Our columnist notes that 3,000 teaching positions were left vacant or filled by someone not qualified. He takes a humorous look back to his own school days and wonders what makes a teacher unqualified?

I recently read that Missouri is in the midst of an alarming teacher shortage, with 25% of the state’s 550 public school districts implementing a four-day week due to the lack of staff. In fact, according to our Department of Elementary and Secondary Education, more than 3,000 teaching positions last year were either left vacant or were filled by someone who was not qualified.

That last part led me to ponder, just for a second, what kind of courses one has to take in order to get hired as an unqualified teacher. Then, I recalled some of my elementary and high school instructors and decided that achieving the lofty status of “unqualified educator” is not a new situation at all.

I know plenty of folks who achieved a fine education at tiny, rural schools, but the off-the-beaten-path school I attended included on its roster a handful of teachers whose mental wiring was badly frayed. That school frequently hired whatever warm body they could find. The jobs were not highly desired by recent graduates and/or qualified educators, and the pay was lousy. Those enlisted to train young minds in our neck of the boonies were usually not the cream of the crop.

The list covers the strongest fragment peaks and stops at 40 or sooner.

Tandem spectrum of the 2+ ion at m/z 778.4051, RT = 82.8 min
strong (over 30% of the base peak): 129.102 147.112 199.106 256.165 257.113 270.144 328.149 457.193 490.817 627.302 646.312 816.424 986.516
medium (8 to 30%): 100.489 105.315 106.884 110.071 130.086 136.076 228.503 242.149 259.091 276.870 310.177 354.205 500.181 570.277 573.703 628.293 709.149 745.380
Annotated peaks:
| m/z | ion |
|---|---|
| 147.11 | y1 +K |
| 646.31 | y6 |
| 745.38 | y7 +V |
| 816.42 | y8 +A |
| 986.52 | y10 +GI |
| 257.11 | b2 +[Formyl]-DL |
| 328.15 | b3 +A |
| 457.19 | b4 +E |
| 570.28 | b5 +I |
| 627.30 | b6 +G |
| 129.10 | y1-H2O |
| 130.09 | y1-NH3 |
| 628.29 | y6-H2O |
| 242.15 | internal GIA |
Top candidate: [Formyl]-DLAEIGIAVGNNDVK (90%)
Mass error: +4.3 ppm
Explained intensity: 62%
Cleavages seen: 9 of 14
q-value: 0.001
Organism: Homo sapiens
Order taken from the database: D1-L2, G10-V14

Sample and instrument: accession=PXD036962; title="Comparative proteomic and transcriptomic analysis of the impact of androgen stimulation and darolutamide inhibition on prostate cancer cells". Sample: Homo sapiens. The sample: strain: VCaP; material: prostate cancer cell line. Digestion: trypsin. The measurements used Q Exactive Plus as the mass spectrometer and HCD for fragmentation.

I disliked my time in school and learned little. However, the dark cloud of public education did provide a silver lining. It gave me countless stories of backwoodsy educators who were possessed of, and I’m putting this nicely, a host of bizarre quirks and infinite eccentricities. My second-grade teacher was roughly 1,000 years old. She tottered around the room, smashing her cane down on student’s desks for no discernible reason. Every afternoon she forced us to swallow several Smith Brother’s Cough Drops as she feared that juvenile hacking might hasten the journey to her eternal reward.

My sixth-grade teacher collected half-eaten food from our cafeteria trays and stored it, for months, in our classroom’s tiny coat closet. I’d never before met anyone who collected old fish-sticks and half-empty cartons of milk—coins and stamps, yes; perishables, no—and can only assume she was a pioneer in the field of animal activism. The coat closet’s rat population exploded that year.

My fellow students and I discovered that our eighth- grade teacher could be distracted from any subject, for hours, by raising our hands and asking, “Are elves real?” I don’t have the space to discuss my high school teachers, but suffice to say that one could barely speak English (he was allegedly from Thailand) and fled the county barely 12 hours before immigration authorities raided his house. Another resides, to this day, in the state penitentiary.

Which brings me back to the original question: What constitutes an unqualified teacher? Missouri’s State Board of Education has an answer. They discovered that, each year, more than 500 teachers are rated “unqualified” because they miss too many questions on the certification test. But, and this is the sort of sheer genius that only a governmental agency could concoct, the board decided that the formerly unqualified could be deemed highly qualified by simply allowing them to answer fewer questions correctly.

In other words, the board decreed that alleviating a teacher shortage by guaranteeing higher pay, providing better working conditions, eliminating redundant administrative positions, and cutting frustrating bureaucracy was a far inferior option to simply lowering the standards for proficiency and expertise. I wonder if an affirmative answer to the question of “Do you collect old food?” is now considered grounds for non-certification.

I wonder…was it ever?